Wei F, Wang GD, Kerchner GA, Kim SJ, Xu HM, Chen ZF, Zhuo M: Genetic enhancement of inflammatory pain by forebrain NR2B overexpression. Nat Neurosci 2001,4(2):164–169. 10.1038/83993
Wei F, Qiu CS, Kim SJ, Muglia L, Maas JW, Pineda VV, Xu HM, Chen ZF, Storm DR, Muglia LJ, et al.: Genetic elimination of behavioral sensitization in mice lacking calmodulin-stimulated adenylyl cyclases. Neuron 2002,36(4):713–726. 10.1016/S0896-6273(02)01019-X
Jasmin L, Rabkin SD, Granato A, Boudah A, Ohara PT: Analgesia and hyperalgesia from GABA-mediated modulation of the cerebral cortex. Nature 2003,424(6946):316–320. 10.1038/nature01808
Benison AM, Chumachenko S, Harrison JA, Maier SF, Falci SP, Watkins LR, Barth DS: Caudal granular insular cortex is sufficient and necessary for the long-term maintenance of allodynic behavior in the rat attributable to mononeuropathy. J Neurosci 2011,31(17):6317–6328. 10.1523/JNEUROSCI.0076-11.2011
Qiu S, Chen T, Koga K, Guo YY, Xu H, Song Q, Wang JJ, Descalzi G, Kaang BK, Luo JH, et al.: An increase in synaptic NMDA receptors in the insular cortex contributes to neuropathic pain. Sci Signal 2013,6(275):ra34.
Burkey AR, Carstens E, Wenniger JJ, Tang J, Jasmin L: An opioidergic cortical antinociception triggering site in the agranular insular cortex of the rat that contributes to morphine antinociception. J Neurosci 1996,16(20):6612–6623.
Escobar ML, Chao V, Bermudez-Rattoni F: In vivo long-term potentiation in the insular cortex: NMDA receptor dependence. Brain Res 1998,779(1–2):314–319. 10.1016/S0006-8993(97)01175-X
Jones MW, French PJ, Bliss TV, Rosenblum K: Molecular mechanisms of long-term potentiation in the insular cortex in vivo. J Neurosci 1999,19(21):RC36.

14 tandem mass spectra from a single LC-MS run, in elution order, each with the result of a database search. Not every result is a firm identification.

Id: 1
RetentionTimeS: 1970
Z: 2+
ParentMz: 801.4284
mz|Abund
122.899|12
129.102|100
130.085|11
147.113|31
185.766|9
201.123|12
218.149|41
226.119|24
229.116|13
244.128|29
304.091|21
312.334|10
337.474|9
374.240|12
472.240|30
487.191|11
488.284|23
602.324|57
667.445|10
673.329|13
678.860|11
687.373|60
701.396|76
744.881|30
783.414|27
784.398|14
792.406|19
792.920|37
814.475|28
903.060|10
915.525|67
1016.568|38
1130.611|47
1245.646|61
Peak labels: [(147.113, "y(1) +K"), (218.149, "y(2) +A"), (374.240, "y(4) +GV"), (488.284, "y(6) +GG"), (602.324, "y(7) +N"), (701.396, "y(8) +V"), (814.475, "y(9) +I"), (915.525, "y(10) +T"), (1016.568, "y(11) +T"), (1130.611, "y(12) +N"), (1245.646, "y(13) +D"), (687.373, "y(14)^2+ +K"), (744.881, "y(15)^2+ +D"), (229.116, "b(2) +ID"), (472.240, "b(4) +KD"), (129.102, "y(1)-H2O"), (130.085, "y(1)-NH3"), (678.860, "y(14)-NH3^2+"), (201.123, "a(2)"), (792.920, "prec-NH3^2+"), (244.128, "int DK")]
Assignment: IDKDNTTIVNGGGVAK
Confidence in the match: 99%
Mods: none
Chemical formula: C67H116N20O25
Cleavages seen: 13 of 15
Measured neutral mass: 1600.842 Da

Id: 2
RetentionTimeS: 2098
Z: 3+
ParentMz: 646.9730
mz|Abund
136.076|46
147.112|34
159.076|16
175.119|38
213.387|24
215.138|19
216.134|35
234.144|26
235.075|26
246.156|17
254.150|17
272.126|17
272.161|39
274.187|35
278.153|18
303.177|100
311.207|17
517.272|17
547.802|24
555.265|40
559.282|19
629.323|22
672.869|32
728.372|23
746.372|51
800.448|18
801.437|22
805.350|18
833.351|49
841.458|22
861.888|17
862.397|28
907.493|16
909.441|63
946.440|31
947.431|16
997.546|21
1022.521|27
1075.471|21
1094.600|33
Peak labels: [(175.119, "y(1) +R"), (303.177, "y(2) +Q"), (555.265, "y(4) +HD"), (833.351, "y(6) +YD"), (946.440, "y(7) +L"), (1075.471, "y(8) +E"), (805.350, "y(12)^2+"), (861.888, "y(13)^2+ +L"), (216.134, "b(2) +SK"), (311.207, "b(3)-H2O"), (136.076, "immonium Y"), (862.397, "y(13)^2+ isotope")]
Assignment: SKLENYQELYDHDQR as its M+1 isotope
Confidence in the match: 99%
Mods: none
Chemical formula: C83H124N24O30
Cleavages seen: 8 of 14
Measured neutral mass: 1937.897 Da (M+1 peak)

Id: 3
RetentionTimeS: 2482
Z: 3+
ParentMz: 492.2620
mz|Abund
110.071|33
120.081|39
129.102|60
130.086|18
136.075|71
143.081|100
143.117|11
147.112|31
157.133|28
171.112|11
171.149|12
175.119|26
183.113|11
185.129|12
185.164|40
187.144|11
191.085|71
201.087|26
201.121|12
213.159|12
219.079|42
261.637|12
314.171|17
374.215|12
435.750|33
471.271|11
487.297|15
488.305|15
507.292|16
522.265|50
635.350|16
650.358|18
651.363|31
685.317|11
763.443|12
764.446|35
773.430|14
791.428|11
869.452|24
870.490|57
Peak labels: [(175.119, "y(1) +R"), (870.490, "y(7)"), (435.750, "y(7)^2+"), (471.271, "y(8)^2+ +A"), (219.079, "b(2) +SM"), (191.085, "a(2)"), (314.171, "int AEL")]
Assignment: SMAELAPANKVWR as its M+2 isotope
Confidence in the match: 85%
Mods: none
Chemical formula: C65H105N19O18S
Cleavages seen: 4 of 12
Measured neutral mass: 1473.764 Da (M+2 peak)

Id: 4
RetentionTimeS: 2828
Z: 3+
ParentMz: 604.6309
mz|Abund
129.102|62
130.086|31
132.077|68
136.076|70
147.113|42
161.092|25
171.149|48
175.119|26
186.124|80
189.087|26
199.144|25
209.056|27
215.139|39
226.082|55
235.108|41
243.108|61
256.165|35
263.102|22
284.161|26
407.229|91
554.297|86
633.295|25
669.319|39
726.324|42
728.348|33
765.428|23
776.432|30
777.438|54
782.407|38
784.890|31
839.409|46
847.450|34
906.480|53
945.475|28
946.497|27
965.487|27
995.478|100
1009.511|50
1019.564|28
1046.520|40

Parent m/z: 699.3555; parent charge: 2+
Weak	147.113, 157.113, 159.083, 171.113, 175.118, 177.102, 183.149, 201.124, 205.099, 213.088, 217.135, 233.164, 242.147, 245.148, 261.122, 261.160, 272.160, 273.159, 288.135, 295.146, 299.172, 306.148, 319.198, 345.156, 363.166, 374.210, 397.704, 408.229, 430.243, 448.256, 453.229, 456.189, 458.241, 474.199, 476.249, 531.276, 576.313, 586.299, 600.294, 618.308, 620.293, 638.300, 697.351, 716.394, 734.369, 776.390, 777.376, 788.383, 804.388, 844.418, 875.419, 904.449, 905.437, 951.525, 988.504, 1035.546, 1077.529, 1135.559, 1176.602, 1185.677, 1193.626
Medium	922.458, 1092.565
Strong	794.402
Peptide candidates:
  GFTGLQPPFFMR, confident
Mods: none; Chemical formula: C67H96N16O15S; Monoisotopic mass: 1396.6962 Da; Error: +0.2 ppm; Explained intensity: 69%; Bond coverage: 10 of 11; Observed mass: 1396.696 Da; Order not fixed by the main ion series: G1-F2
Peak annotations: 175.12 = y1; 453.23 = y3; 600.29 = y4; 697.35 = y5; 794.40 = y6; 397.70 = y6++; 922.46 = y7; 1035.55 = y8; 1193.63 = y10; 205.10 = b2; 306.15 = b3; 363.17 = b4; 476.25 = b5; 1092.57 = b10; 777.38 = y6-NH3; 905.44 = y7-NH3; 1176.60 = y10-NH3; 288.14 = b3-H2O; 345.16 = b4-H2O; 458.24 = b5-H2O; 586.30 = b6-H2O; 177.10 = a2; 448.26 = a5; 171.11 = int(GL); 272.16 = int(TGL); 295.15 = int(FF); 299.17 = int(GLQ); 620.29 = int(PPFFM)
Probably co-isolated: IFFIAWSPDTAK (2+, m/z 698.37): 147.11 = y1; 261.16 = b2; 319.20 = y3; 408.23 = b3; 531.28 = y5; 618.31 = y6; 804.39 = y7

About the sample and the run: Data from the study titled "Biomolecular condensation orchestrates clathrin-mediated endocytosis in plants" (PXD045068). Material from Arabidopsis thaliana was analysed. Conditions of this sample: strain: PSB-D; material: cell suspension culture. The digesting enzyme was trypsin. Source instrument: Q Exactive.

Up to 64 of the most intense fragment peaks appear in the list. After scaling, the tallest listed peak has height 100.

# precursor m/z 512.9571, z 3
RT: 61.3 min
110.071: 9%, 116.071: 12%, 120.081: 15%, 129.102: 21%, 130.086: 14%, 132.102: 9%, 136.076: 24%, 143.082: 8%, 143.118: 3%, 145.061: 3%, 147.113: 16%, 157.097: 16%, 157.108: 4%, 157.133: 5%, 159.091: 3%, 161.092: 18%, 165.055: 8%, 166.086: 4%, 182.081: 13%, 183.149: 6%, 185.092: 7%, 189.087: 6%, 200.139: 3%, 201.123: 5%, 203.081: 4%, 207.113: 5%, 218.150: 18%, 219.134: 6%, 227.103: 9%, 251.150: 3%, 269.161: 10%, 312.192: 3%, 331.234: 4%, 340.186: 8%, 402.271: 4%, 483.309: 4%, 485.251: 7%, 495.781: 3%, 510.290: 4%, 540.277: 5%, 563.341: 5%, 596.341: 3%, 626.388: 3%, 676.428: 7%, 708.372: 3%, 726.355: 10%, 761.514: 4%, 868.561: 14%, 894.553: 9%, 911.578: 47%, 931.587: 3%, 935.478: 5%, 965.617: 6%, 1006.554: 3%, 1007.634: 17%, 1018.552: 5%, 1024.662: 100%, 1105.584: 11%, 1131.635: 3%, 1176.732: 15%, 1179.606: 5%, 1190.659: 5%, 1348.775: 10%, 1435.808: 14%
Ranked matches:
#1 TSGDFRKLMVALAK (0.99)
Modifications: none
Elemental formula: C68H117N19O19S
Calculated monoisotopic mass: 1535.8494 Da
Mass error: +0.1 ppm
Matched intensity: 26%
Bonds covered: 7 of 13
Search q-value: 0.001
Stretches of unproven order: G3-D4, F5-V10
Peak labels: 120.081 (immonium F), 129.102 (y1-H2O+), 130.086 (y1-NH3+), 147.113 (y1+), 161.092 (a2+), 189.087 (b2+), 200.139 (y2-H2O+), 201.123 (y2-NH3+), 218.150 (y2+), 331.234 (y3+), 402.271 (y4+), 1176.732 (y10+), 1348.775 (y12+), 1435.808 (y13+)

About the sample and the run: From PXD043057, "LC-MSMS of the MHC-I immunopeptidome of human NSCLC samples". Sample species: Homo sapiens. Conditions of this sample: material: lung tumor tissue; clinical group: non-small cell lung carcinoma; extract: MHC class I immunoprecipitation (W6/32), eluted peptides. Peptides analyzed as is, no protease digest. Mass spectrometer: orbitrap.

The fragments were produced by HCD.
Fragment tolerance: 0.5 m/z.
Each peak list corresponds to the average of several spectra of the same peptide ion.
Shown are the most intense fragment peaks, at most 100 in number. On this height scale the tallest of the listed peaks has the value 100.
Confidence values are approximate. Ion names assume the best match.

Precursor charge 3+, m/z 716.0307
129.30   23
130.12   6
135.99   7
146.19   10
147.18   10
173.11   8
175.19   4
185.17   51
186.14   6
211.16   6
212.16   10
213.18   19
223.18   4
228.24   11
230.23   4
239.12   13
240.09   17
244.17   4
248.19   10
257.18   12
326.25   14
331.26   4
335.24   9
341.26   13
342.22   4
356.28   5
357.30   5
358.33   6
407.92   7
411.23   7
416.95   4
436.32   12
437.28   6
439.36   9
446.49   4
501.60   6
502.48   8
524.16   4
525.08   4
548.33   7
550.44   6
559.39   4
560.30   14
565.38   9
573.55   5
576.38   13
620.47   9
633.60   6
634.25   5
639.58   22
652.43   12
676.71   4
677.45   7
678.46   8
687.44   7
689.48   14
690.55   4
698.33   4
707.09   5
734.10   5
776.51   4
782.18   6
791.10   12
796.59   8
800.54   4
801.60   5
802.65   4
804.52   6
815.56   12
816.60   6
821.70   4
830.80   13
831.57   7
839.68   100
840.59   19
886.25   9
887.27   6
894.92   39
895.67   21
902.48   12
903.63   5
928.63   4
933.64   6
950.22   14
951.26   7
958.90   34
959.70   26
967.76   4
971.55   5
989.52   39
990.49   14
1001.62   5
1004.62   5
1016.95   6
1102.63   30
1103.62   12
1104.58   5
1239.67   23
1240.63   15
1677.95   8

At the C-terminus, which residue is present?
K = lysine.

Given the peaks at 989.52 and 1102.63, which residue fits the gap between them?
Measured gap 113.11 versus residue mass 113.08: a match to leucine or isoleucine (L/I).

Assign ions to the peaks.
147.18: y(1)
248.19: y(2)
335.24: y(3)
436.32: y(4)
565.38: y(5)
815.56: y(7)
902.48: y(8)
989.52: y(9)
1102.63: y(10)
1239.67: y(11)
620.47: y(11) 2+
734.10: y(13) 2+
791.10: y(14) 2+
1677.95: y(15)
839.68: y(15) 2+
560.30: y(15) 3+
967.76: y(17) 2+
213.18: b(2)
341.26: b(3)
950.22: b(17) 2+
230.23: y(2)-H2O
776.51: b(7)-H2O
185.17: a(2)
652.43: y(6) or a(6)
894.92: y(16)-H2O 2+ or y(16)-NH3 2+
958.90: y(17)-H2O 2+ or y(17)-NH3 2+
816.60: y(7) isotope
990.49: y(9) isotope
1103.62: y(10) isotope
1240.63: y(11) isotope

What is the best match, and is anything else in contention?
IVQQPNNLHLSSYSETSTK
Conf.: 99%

Wei F, Qiu CS, Liauw J, Robinson DA, Ho N, Chatila T, Zhuo M: Calcium calmodulin-dependent protein kinase IV is required for fear memory. Nat Neurosci 2002,5(6):573–579. 10.1038/nn0602-855
Liu MG, Kang SJ, Shi TY, Koga K, Zhang MM, Collingridge GL, Kaang BK, Zhuo M: Long-term potentiation of synaptic transmission in the adult mouse insular cortex: multielectrode array recordings. J Neurophysiol 2013,110(2):505–521. 10.1152/jn.01104.2012
Zhuo M: Cortical excitation and chronic pain. Trends Neurosci 2008,31(4):199–207. 10.1016/j.tins.2008.01.003
Flor H, Nikolajsen L, Staehelin Jensen T: Phantom limb pain: a case of maladaptive CNS plasticity? Nat Rev Neurosci 2006,7(11):873–881.
Flor H: Maladaptive plasticity, memory for pain and phantom limb pain: review and suggestions for new therapies. Expert Rev Neurother 2008,8(5):809–818. 10.1586/1473718.104.22.1689
Giummarra MJ, Moseley GL: Phantom limb pain and bodily awareness: current concepts and future directions. Curr Opin Anaesthesiol 2011,24(5):524–531. 10.1097/ACO.0b013e32834a105f